NTSB Rules Pilot Error Caused Crash That Killed Montgomery Gentry’s Troy Gentry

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The National Transportation Safety Board has come out with their ruling on what happened during the helicopter crash that killed Montgomery Gentry’s Troy Gentry on September 8, 2017.

According to the report, the pilot cut the engine too soon as he tried to attempt an emergency landing, which led to an uncontrolled descent. The helicopter crashed in nearby woods instead of reaching the Flying W Airport runway.

[RELATED: Montgomery Gentry’s Troy Gentry Killed in Helicopter Crash]

Pilot James Evan Robinson, who also died in the crash, reported that he couldn’t control the engine, soon after takeoff. Air traffic controllers had advised the pilot to attempt a shallow run-on landing, but the pilot instead advised that he was going to cut the engine and try to glide in, something he said he had done before.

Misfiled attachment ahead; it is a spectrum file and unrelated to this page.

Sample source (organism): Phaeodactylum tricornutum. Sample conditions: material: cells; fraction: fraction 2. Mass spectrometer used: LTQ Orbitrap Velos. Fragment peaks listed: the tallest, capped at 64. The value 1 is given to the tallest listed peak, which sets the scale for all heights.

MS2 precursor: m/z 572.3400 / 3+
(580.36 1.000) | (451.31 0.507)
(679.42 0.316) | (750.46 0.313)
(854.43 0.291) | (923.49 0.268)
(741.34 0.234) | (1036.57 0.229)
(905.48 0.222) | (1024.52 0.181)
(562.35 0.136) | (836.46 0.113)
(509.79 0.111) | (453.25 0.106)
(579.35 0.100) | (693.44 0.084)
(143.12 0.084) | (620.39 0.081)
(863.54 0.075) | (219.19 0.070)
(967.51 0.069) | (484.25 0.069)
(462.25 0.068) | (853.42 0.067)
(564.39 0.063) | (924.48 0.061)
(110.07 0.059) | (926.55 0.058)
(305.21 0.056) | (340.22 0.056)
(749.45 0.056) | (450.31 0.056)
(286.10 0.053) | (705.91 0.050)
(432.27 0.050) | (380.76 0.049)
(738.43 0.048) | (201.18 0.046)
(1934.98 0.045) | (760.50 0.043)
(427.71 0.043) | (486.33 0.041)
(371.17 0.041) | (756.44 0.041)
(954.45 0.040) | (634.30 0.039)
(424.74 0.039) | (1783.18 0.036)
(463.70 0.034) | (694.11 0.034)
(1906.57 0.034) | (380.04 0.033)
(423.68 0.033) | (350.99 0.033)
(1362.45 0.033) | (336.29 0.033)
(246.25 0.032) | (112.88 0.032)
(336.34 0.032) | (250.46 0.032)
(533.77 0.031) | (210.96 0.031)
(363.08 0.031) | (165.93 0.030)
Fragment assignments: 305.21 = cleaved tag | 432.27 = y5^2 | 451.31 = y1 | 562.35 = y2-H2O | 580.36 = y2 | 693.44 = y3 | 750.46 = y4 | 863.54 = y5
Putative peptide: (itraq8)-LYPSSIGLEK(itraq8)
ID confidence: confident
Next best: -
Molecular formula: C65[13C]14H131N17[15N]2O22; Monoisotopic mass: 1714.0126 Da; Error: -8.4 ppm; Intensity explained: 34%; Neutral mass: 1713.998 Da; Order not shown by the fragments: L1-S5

Air traffic control then advised the the pilot to wait until the helicopter was over the runway before turning off the engine, however investigators concluded the the pilot cut the engine too far out.

In addition, The NTSB also concluded that the maintenance crew’s failure to rig the throttle control assembly before the flight, contributed to the crash.

[RELATED: Montgomery Gentry’s Troy Gentry Tribute Concert to Include Performances By Dierks Bentley, Rascal Flatts]

Troy, one half of popular country duo Montgomery Getnry, was killed in the helicopter crash on Sept. 8, 2017 prior to a scheduled Montgomery Gentry concert that night. Troy was taking a ride in the helicopter at the Flying W Airport in Medford N.J., when the helicopter spun out of control.

Troy will be remembered during a tribute concert next year in Nashville. The Troy Gentry Foundation Concert, set for Jan. 9 at the Grand Ole Opry House, will include performances by Dierks Bentley, Chris Janson, Rascal Flatts and Eddie Montgomery.